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BLOG: The Decision Tuesday

Don comments on the upcoming election.

This piece is different than most.  I usually try to lay out clear ideas on a subject of interest, and support it with logic and research.

Today, I want to simply express an opinion.

This election on Nov. 6th, 2012 is not about people, or parties, or issues. This election is about one central idea, and all the other issues and talking points and controversies flow from that central idea.

Barack Obama and Mitt Romney are not central to this debate. As I point out in this post, politicians are largely captive to public opinion, and to their supporters.  They are vessels carrying the agendas of those who support them. The election, therefore, is not about the agenda of the candidate, but the agenda of his supporters.

On the ballot this Tuesday is really only one question: Will we take responsibility for ourselves?

Many other questions and answers flow from this one. Will we hold ourselves and our neighbors accountable for their actions? Will we allow our government to do to our neighbors what we would never do ourselves? Will we value our freedom, and pay the costs, or sell our freedom for a little “security”? Will we rely on what we earn, or will we demand our neighbors provide for us? Will we take full responsibility for our own choices, or will we expect our government to make many of our choices for us?

When I was a child, we presumed that the most precious thing we had was our freedom, and we understood that freedom came at a price. That price was not only the sacrifice of our soldiers, but also the cost of making mistakes. A free society must contain a measure of chaos, and a measure of danger. It comes with the territory.

The engine of our prosperity, and our amazing wealth—and we are tremendously wealthy—is our free enterprise system. The very markets that have been demonized in the last 4 years as “risky” and “corrupt” are the same ones that brought us the prosperity that raised our standard of living far beyond anywhere in the world, with an almost continuous record of progress for the last 50 years.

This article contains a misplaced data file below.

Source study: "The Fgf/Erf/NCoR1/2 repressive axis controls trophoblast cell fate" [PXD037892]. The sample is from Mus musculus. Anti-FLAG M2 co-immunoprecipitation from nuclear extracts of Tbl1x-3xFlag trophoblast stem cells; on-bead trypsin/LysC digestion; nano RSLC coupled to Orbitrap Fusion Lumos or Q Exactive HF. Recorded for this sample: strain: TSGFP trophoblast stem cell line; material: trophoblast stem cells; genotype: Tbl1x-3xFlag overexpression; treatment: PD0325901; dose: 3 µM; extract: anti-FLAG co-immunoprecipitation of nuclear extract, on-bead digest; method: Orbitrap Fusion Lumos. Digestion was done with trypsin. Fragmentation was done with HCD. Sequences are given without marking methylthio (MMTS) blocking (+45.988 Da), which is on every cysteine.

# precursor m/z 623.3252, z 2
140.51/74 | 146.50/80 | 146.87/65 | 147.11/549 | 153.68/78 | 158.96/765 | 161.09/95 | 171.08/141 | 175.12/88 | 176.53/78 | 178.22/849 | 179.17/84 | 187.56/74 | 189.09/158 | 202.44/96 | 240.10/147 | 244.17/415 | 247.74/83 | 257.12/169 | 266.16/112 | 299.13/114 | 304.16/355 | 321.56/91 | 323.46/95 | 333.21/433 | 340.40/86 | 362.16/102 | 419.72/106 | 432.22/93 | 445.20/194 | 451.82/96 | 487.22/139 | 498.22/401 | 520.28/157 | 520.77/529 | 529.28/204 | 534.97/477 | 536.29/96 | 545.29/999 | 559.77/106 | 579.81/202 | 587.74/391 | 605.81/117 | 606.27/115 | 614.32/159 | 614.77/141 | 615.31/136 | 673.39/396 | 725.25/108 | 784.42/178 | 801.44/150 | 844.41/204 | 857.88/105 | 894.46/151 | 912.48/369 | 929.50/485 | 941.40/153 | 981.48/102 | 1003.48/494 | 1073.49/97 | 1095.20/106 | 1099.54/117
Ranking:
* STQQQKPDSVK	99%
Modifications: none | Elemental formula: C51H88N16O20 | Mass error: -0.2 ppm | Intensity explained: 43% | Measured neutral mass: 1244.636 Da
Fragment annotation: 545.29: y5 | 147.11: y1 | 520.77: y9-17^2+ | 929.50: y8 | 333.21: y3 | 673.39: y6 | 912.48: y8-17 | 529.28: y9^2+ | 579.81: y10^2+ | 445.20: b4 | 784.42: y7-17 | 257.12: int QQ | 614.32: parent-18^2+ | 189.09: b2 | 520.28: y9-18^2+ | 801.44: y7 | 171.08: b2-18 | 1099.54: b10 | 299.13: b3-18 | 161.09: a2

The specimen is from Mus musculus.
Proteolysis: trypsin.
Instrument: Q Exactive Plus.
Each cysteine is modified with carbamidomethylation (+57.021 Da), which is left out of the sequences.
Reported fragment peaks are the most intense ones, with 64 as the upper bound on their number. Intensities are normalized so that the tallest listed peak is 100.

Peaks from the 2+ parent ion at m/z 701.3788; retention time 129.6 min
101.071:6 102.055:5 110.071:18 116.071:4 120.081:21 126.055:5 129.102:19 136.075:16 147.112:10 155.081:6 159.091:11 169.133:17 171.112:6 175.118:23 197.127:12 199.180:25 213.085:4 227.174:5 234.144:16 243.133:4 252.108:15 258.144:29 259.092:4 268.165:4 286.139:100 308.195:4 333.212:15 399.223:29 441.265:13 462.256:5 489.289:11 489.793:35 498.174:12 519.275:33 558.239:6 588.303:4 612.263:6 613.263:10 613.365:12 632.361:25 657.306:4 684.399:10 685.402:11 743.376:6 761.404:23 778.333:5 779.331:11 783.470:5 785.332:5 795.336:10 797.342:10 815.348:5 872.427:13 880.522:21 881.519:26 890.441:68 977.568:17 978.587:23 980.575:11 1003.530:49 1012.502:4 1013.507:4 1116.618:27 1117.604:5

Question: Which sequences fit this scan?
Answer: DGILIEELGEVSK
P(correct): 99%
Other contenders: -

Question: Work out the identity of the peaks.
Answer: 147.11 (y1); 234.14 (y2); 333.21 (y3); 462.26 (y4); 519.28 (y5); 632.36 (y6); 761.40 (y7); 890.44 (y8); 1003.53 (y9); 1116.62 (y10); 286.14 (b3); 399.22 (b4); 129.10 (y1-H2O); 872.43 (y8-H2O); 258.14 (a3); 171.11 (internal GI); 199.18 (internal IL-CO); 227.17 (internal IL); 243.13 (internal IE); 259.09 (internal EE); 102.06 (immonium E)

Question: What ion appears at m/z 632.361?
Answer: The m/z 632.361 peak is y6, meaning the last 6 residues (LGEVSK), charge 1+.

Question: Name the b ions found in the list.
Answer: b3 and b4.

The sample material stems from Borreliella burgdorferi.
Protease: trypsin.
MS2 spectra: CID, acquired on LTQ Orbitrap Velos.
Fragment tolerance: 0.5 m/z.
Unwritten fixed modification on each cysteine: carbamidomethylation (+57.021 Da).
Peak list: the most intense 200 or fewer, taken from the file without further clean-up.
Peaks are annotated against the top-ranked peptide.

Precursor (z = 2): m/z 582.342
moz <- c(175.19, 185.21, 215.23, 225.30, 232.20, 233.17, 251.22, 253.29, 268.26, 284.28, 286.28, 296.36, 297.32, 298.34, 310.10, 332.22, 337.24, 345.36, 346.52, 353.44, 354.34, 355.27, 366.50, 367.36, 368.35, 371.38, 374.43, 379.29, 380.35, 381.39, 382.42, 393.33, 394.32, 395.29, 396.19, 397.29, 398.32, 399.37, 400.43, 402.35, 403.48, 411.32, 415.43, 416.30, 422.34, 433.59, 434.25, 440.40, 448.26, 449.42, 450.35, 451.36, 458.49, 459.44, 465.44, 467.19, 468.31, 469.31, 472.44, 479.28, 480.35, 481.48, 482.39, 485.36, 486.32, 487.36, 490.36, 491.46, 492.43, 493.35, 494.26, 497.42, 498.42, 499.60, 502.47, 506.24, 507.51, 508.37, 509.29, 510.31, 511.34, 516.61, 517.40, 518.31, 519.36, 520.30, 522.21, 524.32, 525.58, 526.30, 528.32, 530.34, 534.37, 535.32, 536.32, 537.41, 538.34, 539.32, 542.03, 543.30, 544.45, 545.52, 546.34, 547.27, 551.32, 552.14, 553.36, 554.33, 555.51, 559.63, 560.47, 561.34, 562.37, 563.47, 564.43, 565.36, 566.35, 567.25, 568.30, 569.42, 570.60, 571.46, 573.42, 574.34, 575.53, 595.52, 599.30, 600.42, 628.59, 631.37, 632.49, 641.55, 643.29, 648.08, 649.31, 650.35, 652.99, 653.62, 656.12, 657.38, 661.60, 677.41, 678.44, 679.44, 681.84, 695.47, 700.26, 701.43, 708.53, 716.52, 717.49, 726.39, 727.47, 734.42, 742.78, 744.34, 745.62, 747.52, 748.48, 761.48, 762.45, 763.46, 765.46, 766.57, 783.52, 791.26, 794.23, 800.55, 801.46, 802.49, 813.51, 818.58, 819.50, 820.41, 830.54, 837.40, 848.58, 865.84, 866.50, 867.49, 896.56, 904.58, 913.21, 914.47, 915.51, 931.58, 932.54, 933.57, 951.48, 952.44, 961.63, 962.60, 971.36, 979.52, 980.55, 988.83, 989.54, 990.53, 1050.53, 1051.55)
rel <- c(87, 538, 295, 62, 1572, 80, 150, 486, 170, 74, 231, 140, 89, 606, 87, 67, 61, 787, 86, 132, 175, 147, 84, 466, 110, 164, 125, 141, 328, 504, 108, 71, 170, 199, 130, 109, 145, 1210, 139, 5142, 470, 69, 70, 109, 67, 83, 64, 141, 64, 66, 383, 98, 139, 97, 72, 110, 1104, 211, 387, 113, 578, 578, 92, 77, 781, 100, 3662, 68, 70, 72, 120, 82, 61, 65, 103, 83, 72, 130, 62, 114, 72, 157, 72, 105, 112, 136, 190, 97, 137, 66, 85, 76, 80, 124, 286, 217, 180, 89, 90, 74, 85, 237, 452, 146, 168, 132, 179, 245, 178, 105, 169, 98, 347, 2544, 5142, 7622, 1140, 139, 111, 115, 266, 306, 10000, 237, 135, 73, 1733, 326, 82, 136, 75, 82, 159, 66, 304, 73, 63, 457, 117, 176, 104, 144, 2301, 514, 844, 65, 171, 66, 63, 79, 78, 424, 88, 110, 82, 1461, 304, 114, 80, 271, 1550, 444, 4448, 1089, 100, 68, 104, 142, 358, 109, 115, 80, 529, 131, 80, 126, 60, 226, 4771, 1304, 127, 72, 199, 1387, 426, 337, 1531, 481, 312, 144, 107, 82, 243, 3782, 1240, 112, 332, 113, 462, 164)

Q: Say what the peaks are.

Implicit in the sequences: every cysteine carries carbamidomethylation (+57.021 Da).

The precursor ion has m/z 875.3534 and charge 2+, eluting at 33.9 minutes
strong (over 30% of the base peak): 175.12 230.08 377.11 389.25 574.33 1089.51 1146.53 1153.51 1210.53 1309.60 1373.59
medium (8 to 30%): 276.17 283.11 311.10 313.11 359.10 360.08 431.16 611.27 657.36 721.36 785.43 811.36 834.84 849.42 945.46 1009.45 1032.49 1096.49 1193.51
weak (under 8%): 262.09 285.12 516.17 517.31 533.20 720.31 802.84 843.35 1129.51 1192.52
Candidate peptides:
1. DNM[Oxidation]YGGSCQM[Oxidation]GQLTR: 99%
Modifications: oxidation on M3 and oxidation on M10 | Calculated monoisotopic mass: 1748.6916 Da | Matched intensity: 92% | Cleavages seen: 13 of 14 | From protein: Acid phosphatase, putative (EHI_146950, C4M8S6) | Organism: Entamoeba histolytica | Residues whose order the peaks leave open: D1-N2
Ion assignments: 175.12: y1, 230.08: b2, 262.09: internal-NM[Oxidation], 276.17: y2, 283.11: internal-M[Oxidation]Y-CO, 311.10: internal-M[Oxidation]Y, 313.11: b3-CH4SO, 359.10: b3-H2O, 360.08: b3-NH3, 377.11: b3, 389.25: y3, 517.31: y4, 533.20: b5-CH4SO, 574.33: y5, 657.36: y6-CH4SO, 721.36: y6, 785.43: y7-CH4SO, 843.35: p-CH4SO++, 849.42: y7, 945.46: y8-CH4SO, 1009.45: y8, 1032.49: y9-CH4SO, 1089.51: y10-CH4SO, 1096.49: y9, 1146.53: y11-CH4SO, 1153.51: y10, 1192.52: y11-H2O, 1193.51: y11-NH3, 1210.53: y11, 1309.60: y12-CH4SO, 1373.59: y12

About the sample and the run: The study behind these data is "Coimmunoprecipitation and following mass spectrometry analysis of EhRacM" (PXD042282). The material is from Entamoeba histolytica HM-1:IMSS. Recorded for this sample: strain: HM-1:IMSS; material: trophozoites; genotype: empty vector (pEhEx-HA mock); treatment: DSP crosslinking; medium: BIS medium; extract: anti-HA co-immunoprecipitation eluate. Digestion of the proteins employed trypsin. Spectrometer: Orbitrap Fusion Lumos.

As Milton Friedman has pointed out, strong economies depend on freedom, and freedom depends on economic independence.

... and freedom also depends utterly on the discipline and virtue of the people.

On Tuesday, we will have a choice between two ideologies. One believes that freedom is less important than “security”. It believes that equality of results is paramount, and that evidence of unfairness can be found in every instance of inequality, and government must correct unfairness. Individual merit is little more than happenstance. Personal responsibility is an exception, not a rule. It is something to be considered an ideal, not a requirement.

The other ideology is less well articulated, because the virtues of egalitarianism and compassion have clouded its vision. The latter ideology is coming to see, through the excesses of the current political environment, where the current ideology is taking us. It has no single champion, but a phalanx of groups, pundits and candidates grappling with the issues. They don’t have crystallized solutions, but they understand the central role of personal responsibility, the importance of individual merit, and how freedom, strictly limited government, and the wisdom of our founders is a far better foundation for our future.

On Tuesday we will make a choice. Will it be for leaders that will support personal responsibility and freedom, or leaders who will grow government, and try to buy our freedom from us with our neighbor’s wealth.

Choose well on Nov. 6th.

This post is contributed by a community member. The views expressed in this blog are those of the author and do not necessarily reflect those of Patch Media Corporation. Everyone is welcome to submit a post to Patch. If you'd like to post a blog, go here to get started.

Ray November 12, 2012 at 02:10 AM
Donald, you are dodging the question. Every one of John's questions related to hypotheticals relating to a hotel, doctor. You deliberately segued them into hypotheticals regarding your door step.
Donald Lee November 12, 2012 at 02:32 AM
I'm trying to talk about principle, and the logic of the law. There are tradeoffs, and values sometimes come into conflict. I try to illustrate those conflicts, and where the inexorable logic of the law leads. I'm trying to illuminate, not argue.
Ray November 12, 2012 at 02:45 AM
Donald, how can you talk about the law, when John or I are asking you about Hypothetical A and you talk about Hypothetical B. This is not about tradeoffs, conflicts and or logic or the law. You simply are evading the question. Why ?
John Plato November 12, 2012 at 07:12 PM
"Values sometimes come into conflict" is an awfully euphemistic phrase for allowing someone to die because they're gay.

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